Because most philosophies that frown on reproduction don't survive.

Thursday, December 17, 2015

Advent, Day 19: The Sound of Silence.

It's been three years since I last wrote about John Cage's 4' 33", so I think we can cycle back to that well.

I watched a video of a pianist performing 4' 33", and someone in the audience coughed, and someone shushed him.

I think there are many profound things to say about silence (or many profound things to meditate on, if you prefer), but in the end,  4' 33" never rises above performance art. There are ways to draw an audience through silence into a participation with an artist, but that participation has to be externally focused. The audience members have to be allowed to step outside themselves. A work that places the focus squarely on the viewer's reaction to the work, so that the person watching is also constantly monitoring his or her watching, is no more art than a mirror is. 

And silence without any external focus is a nothingness. All art is a shaping, a definition. Music is shaped sound. Acting is shaped reality. Silence only bears fruit when it is a shaping of thought and soul. Otherwise it's just a vacuum: the tyranny of ambient noise. Which is really not all that far off from Cage's intention: "They missed the point. There's no such thing as silence. What they thought was silence, because they didn’t know how to listen, was full of accidental sounds. You could hear the wind stirring outside during the first movement. During the second, raindrops began pattering the roof, and during the third the people themselves made all kinds of interesting sounds as they talked or walked out."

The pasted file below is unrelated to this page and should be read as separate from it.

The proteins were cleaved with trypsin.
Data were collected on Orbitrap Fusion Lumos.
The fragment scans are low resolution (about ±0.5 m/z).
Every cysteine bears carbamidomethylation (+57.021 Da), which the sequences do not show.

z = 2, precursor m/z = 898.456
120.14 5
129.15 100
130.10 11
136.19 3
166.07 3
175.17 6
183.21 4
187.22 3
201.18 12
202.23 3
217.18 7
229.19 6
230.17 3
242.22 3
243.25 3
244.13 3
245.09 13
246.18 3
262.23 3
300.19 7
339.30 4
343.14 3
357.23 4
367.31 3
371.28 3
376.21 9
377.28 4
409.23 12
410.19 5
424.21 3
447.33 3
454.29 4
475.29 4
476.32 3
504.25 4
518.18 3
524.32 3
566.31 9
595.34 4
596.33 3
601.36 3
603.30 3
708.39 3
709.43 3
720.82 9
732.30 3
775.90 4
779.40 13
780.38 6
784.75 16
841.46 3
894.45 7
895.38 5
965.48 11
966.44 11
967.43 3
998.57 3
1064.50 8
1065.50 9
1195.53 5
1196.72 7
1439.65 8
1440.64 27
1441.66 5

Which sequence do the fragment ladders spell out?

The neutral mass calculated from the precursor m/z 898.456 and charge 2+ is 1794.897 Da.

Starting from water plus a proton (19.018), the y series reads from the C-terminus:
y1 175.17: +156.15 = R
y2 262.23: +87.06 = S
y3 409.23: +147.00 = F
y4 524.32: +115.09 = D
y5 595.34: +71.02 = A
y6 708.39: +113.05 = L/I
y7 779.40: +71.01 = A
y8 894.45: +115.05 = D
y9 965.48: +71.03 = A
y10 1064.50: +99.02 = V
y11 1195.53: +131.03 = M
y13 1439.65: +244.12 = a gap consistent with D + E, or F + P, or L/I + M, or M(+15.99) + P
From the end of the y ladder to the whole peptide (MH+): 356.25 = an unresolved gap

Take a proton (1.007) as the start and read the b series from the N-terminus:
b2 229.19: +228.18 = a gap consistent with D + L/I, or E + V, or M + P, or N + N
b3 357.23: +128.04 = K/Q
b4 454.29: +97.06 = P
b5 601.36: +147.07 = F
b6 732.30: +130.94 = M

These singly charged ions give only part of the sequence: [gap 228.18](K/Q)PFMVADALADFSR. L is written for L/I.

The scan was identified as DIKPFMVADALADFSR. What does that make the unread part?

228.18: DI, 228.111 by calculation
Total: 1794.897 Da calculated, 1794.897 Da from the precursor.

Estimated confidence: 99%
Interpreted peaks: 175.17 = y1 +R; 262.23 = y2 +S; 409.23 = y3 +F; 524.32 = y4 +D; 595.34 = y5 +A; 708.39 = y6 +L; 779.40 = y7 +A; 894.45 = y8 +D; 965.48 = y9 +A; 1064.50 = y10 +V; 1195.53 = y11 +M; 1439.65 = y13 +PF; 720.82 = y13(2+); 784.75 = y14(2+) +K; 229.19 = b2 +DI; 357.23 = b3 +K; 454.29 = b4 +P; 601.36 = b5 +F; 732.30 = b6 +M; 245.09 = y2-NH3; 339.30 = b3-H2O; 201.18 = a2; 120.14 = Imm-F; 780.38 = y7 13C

And yet created things seem only to yield their beauty in peripheral vision. C.S. Lewis says in The Four Loves (this is from memory) how counterproductive it is to go into a garden specifically to look at its loveliness, because so many grubby bits of reality keep getting in your way. But go into a garden to say your prayers, steadfastly refusing to be distracted by the delights of the garden, and nine times out of ten you come away refreshed with a idea of loveliness that direct contemplation could not reveal. The true beauty reveals itself not in the direct sensual experience, but in the distillation of reality that comes when the physical world is made subject to the spiritual. The first reading the other day -- the bronze serpent on a pole, made by Moses, which cured the people of the bites of snakes -- was another example of this idea. The image is somehow stronger than the actual serpent. The image of the serpent can undo the destructive power of the real serpent. Gregory of Nyssa uses this example as a foreshadowing of Jesus, not just in the thing being raised up curing the people, but as the power of the image being stronger than reality. On the cross, Jesus was the image of sin without bearing any actual sin. By bearing death, which is the ultimate manifestation of sin, without bearing any of the content of death, he made death implode on itself. 

By contrast, 4' 33" is the reality of silence without the idea that produces silence. And that's boredom, pretty much.

1 comment:

mrsdarwin said...

In far fewer words: the experience of silence is not the same thing as being silent.

It seems very important, at 1:50 am, to add that. Maybe it will make sense in the morning.